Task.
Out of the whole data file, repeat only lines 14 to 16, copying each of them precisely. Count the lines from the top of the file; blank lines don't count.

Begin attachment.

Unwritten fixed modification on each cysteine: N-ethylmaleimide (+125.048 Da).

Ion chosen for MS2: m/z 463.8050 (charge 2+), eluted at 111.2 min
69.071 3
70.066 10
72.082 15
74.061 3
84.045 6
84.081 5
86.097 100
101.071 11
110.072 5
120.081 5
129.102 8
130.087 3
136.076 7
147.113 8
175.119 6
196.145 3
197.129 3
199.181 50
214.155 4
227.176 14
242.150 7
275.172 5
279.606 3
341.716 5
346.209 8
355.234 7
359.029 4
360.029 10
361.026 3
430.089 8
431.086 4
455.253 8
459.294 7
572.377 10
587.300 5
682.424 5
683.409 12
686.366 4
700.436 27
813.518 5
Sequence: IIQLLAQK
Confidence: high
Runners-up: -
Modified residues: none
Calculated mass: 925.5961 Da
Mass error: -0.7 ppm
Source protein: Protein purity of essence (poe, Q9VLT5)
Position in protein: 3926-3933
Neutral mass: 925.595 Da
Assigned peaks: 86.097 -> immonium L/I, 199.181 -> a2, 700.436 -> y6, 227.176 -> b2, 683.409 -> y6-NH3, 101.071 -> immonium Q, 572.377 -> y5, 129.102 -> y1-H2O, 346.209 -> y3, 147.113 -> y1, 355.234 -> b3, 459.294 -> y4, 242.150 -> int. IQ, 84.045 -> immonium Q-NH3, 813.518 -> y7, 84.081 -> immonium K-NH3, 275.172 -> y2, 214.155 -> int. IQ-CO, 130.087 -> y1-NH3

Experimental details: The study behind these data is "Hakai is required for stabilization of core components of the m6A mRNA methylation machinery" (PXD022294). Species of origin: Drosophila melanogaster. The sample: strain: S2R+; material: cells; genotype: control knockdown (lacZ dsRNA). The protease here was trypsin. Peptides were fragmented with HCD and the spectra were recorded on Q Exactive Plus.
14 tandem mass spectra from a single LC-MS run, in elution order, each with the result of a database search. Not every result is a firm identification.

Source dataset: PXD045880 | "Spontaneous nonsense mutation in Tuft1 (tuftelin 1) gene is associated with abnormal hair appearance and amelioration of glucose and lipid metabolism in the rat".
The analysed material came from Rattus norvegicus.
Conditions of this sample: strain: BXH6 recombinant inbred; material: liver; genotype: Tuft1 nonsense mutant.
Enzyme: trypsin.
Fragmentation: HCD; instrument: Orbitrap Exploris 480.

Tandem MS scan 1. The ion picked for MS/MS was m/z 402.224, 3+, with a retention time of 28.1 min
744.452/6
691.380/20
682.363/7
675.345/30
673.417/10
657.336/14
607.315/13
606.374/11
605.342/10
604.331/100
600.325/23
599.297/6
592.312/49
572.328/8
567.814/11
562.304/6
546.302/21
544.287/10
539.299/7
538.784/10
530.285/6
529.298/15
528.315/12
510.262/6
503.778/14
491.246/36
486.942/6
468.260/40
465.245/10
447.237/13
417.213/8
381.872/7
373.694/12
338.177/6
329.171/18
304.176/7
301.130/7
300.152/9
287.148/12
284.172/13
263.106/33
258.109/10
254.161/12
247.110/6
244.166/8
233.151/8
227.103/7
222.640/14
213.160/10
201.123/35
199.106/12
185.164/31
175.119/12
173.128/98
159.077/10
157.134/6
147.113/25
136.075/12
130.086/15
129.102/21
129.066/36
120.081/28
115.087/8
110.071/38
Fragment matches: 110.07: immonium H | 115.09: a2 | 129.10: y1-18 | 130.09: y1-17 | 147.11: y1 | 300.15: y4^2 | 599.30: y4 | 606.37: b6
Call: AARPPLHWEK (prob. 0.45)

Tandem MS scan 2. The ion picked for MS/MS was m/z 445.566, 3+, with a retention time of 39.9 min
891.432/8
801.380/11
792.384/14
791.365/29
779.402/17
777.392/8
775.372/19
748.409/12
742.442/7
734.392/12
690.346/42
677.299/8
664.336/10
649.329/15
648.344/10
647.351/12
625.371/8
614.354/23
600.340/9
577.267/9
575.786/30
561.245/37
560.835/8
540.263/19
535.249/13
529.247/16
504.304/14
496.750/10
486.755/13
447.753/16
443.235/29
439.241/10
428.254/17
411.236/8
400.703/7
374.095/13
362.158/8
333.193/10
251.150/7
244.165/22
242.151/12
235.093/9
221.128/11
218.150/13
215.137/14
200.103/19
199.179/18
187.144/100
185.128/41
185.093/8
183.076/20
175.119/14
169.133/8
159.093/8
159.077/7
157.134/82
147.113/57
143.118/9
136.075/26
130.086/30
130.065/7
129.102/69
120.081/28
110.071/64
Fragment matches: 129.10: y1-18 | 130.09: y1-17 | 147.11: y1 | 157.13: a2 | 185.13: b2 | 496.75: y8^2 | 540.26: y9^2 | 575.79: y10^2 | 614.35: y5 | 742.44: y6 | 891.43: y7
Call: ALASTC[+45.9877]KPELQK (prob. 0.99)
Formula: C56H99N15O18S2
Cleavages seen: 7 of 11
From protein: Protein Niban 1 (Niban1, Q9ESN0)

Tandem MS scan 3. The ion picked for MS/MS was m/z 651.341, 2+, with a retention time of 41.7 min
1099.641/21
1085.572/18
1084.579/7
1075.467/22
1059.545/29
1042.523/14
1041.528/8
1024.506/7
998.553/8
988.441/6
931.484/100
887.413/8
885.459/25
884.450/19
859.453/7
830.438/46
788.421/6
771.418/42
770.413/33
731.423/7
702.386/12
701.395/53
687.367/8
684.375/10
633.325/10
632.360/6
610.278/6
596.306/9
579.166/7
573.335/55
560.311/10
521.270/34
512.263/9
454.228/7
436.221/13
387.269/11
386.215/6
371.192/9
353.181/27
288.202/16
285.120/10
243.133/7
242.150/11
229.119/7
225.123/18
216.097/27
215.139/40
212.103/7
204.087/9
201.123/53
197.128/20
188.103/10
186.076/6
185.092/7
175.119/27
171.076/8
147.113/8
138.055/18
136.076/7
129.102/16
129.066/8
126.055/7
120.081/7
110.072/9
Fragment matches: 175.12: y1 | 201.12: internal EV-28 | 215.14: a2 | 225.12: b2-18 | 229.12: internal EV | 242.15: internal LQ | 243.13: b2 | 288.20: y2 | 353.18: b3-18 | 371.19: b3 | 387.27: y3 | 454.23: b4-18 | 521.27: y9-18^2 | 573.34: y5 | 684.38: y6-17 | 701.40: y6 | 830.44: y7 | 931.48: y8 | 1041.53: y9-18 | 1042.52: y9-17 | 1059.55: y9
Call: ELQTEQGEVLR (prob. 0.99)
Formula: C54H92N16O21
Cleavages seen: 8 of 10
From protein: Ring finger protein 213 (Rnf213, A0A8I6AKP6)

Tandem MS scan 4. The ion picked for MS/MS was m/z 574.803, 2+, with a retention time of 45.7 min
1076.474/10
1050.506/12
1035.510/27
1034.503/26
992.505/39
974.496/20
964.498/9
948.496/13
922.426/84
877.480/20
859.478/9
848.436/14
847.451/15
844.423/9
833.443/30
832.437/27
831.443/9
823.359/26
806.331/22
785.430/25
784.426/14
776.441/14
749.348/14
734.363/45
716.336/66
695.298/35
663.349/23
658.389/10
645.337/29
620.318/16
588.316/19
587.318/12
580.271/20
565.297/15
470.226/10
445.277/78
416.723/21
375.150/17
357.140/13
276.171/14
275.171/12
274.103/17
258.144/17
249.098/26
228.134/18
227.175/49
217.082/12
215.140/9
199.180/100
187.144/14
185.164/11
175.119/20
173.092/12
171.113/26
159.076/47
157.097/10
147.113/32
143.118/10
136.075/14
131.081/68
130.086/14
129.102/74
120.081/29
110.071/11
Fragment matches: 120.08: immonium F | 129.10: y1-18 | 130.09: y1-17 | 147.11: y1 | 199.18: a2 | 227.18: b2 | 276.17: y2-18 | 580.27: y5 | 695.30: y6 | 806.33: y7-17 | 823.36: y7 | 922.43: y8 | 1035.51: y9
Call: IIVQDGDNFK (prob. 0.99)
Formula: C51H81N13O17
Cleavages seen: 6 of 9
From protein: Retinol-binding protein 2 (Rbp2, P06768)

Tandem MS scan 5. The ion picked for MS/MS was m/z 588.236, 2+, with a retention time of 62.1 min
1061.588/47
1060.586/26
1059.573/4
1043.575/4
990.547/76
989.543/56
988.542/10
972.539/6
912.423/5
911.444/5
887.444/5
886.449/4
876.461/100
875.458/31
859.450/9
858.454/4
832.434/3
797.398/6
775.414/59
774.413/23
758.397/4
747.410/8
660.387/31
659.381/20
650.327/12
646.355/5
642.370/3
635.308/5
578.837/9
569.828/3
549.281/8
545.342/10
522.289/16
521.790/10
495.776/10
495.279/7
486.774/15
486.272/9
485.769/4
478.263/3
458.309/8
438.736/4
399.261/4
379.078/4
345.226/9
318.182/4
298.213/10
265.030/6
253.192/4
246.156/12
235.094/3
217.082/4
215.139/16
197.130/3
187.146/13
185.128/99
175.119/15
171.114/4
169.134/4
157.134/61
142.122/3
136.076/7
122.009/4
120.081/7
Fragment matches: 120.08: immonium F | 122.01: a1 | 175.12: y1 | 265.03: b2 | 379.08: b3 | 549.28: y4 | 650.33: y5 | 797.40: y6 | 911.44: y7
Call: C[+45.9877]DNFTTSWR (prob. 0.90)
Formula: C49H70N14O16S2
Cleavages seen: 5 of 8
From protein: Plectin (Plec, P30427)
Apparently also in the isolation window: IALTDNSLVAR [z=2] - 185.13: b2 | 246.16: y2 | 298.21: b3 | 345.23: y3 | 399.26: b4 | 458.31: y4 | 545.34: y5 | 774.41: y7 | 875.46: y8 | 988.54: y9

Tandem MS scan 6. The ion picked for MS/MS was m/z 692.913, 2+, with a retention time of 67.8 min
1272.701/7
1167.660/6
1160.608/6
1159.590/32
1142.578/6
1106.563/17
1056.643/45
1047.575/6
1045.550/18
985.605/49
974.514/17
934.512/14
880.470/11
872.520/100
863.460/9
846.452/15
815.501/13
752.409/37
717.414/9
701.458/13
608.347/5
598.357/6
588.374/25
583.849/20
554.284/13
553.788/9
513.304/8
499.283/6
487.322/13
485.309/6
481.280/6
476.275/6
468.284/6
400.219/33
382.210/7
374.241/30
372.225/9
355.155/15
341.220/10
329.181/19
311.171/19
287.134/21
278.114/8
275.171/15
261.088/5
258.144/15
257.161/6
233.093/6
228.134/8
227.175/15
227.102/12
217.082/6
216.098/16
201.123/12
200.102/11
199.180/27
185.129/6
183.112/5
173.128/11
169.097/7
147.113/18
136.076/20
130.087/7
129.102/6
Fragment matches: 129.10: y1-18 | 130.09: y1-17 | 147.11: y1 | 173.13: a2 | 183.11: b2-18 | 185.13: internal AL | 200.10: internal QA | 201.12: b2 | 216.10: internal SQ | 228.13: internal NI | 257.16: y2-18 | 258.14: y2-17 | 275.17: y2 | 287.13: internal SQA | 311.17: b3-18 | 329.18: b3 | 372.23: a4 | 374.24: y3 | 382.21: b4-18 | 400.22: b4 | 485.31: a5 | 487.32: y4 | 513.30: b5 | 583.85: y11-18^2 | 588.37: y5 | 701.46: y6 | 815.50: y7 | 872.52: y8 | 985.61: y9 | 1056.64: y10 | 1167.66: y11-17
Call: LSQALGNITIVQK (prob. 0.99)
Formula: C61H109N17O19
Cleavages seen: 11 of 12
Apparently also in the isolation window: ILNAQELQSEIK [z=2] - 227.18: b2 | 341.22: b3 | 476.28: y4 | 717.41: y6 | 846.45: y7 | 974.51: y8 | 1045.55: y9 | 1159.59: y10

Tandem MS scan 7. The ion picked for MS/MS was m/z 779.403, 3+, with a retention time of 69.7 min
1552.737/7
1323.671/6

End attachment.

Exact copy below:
130.087 3
136.076 7
147.113 8